How to: Collect Moon Snails
The moon snails are living, feeding, and breeding like crazy here on the coast of Maine. I just was out doing some beach collecting today when I found this fist-sized snail half buried in a sandy stretch of clam flats. Moon snails are molluscs that are predatory as opposed to being filter feeders, grazers, or scavengers. Their scientific name is Lunatia heros. At this time of year, you will find the snails and not too far away in the mud will often lie their large 'sand-collar' egg cases. Just this one beach today had in my estimation at least 3 of these egg cases per square meter of the exposed beach! One day we decided to see how many sand collars we could find and very easily filled two 5 gallon pails of them in an hour.
It is easy to see what all these moon snails are feeding on. A quick look at the storm cast shells at the high tide mark will show that moon snails will eat any kind of shellfish that is available. Soft shell clams may be the one species that humans hate to see eaten by moon snails, but indeed there are other favored species as well. Other bivalves that get eaten are Blue Mussels
Periwinkle snails, dog whelks, and even other moon snails. They are CANNIBALS - which means they eat each other too. Here are some snails I found eating other moon snails.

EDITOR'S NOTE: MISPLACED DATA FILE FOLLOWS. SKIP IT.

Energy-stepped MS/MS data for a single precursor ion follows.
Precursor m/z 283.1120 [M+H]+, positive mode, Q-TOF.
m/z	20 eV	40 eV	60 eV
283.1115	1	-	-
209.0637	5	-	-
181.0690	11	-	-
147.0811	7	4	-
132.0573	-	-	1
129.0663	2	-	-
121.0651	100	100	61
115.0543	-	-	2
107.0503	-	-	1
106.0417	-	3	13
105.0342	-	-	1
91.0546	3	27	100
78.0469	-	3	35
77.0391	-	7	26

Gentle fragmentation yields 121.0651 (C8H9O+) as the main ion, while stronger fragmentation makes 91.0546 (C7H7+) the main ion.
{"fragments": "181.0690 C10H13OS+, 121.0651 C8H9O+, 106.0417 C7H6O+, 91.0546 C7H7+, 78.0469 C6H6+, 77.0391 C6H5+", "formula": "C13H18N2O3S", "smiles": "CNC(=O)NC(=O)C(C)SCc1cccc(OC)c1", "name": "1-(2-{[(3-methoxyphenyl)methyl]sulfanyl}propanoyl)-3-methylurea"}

Apparently, they follow each other down into the sandy mud and then sometimes cannot control themselves. The poor prey snail is left with the signature of the moon snail feast - a single circular hole in its shell. The shell hole varies in size depending on the size of the moon snail that feasted there. Here are some moon snail feeding holes in blue mussels and periwinkles:
Where to find them
To find moon snails at low tide you have to look for their 'push ups' - a small mound or burrow type mark in the beach sand or clam flat mud. Years ago I always thought that this was the sign of a raccoon feeding on the clam flats. One day I decided to take a dig down into one of these and low and behold - there was the slimy, juicy foot of a very large moon snail. Once disturbed they quickly retract into their shells and pull their operculum shut behind them. What happens on the flats is that as the tide recedes, the moon snails eventually become stranded by the ebbing water. Once exposed, they could be preyed upon by seagulls or perhaps get too hot in the sun or dry out. At this point, they use their muscular foot to dig into the sand. This leaves behind a lump in the sand or a bump in the mud. Follow the bumps or lumps and you will find moon snails - it is that easy.
Moon snails make good aquarium specimens. They do feed on an occasional mollusc, but they are also very beautiful to watch as they glide along on their exposed mantle and foot. We keep many moon snails in our tanks for just this purpose.